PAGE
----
At our inception 20 years ago, we chose to be different. Unlike other news organizations, we made the decision to provide in-depth, regional reporting free to anyone who wanted access to it. We don’t plan to change that model. Support from our readers will help us maintain and strengthen the editorial independence that is crucial to our mission to help make Western North Carolina a better place to call home. If you are able, please support The Smoky Mountain News.

The Smoky Mountain News is a wholly private corporation. Reader contributions support the journalistic mission of SMN to remain independent. Your support of SMN does not constitute a charitable donation. If you have a question about contributing to SMN, please contact us.

Brunch Bill languishes in Maggie Valley

Sunday morning mimosas aren’t yet on the table in Maggie Valley because a proposed ordinance that would allow the sales of alcohol before noon on Sundays is.

After an Oct. 9 public hearing showed strong sentiments on both sides of the issue, the Maggie Valley Board of Aldermen tabled the proposed Brunch Bill ordinance during a Nov. 14 meeting.

When reached for comment, Alderman Dr. Janet Banks explained that Mayor Saralyn Price wanted Alderman Clayton Davis, who had taken ill the day before and was therefore absent, to have the opportunity to vote along with the rest of the board.

Long-time residents of Maggie Valley as well as members of a local church had spoken out against the measure, which would allow sales and service of alcohol to begin two hours earlier on Sundays, at the Oct. 9 hearing.

Not so for distillery owner Dave Angel, operator of Maggie Valley’s Elevated Mountain and tireless advocate for the proposal, who said Oct. 9 that it sends a signal to businesses that might be looking to locate in the Valley, which is currently home to about a dozen vacant restaurants and hotels.

Teresa Smith of the Maggie Valley Chamber of Commerce echoed Angel’s business case on Oct. 9, and was the only person to speak on the proposal at the Nov. 14 meeting, citing the overwhelming public support she’d received and an anecdote she’d heard from a local convenience store.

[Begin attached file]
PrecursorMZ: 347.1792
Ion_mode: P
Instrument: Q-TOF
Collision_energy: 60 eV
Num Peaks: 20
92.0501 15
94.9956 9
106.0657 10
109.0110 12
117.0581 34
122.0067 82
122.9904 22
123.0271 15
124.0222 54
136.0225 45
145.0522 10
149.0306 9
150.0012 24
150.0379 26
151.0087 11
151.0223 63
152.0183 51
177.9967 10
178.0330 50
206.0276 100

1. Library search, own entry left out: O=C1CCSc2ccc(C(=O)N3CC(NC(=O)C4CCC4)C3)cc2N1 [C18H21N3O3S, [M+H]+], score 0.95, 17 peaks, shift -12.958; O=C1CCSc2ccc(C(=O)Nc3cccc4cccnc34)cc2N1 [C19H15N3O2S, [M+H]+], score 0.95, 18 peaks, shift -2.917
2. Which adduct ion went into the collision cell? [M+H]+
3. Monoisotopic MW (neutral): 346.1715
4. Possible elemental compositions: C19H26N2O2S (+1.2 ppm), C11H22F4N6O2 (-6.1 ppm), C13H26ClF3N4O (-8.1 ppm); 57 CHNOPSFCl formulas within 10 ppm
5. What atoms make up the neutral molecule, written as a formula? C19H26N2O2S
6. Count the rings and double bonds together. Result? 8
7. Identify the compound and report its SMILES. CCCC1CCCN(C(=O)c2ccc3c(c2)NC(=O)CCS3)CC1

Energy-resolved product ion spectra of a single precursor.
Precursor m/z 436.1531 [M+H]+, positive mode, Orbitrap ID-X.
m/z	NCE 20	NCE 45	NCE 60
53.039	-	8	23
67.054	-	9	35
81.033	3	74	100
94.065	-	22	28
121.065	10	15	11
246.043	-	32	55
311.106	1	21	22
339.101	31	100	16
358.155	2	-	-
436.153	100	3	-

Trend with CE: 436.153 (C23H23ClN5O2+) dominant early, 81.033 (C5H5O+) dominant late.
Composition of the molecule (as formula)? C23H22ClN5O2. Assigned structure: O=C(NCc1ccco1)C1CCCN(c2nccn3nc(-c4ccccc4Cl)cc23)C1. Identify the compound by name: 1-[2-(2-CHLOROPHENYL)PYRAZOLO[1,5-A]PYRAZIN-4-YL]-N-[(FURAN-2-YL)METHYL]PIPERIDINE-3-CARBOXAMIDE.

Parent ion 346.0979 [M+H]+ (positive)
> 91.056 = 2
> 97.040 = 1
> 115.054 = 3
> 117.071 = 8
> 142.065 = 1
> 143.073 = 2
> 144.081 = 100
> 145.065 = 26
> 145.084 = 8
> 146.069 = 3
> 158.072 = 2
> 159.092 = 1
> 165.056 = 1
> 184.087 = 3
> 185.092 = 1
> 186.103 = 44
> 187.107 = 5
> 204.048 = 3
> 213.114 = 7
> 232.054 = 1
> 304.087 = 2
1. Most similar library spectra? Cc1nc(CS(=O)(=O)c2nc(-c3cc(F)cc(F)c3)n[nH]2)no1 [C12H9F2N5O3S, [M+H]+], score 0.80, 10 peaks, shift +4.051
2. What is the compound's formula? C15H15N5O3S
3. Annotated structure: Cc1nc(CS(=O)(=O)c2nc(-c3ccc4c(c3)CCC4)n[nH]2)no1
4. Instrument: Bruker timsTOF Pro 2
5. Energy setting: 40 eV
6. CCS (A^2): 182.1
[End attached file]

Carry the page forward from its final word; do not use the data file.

Some customers, she said, were planning a Sunday morning picnic on the Blue Ridge Parkway, and had gathered up some snacks and a bottle of wine; when told they couldn’t purchase the wine because it was before noon, they put everything back and left for Waynesville.

But Smith’s anecdote came before Mayor Price tabled the vote during the meeting without explanation.

The board will hold its usual agenda-setting meeting Dec. 5, after which it will be clear as to whether or not the proposed brunch ordinance will be heard at the regular town board meeting scheduled for Dec. 11.

Banks thinks the proposal will appear on that agenda, and plans to vote for it.

“I’m in favor,” Banks said. “I think it’s good for economic development in Maggie Valley.”

More than 30 businesses — not necessarily restaurants or establishments that sell alcohol — wrote letters of support for the proposal, according to Banks, and at least 20 phone calls to town hall expressed similar feelings. Just three communications against the measure had been received.

The proposal, however, still faces an uncertain fate.

Recently reelected aldermen Davis and Mike Eveland both declined to declare a position on the proposal at an Oct. 18 forum hosted by The Smoky Mountain News, citing their upcoming votes.

Davis, however, joined Alderman Phillip Wight back in September in voting against even calling the Oct. 9 public hearing. Wight felt the proposal wasn’t really relevant to Maggie Valley, where there are admittedly few businesses that would take direct advantage of such a measure. Davis didn’t return a call for comment at the time.

With Banks in favor, and the presumption that Davis and Wight remain opposed, that leaves only Eveland.

Although he hasn’t made his position clear, he also hasn’t expressed opposition, and appears to have taken the matter into thoughtful consideration during the months-long discussion.

Price’s tabling can be perceived as a good-government gesture to ensure full board representation on a divisive community issue.

Price’s tabling can also be perceived as an attempt to ensure an important no vote could be cast by Davis.

If by chance Eveland supports the proposal, resulting in a two-two tie, Price’s tie-breaking vote could go a long way in determining which perception is reality, and where, exactly, the future of both tourism and economic development in Maggie Valley are headed.

Go to top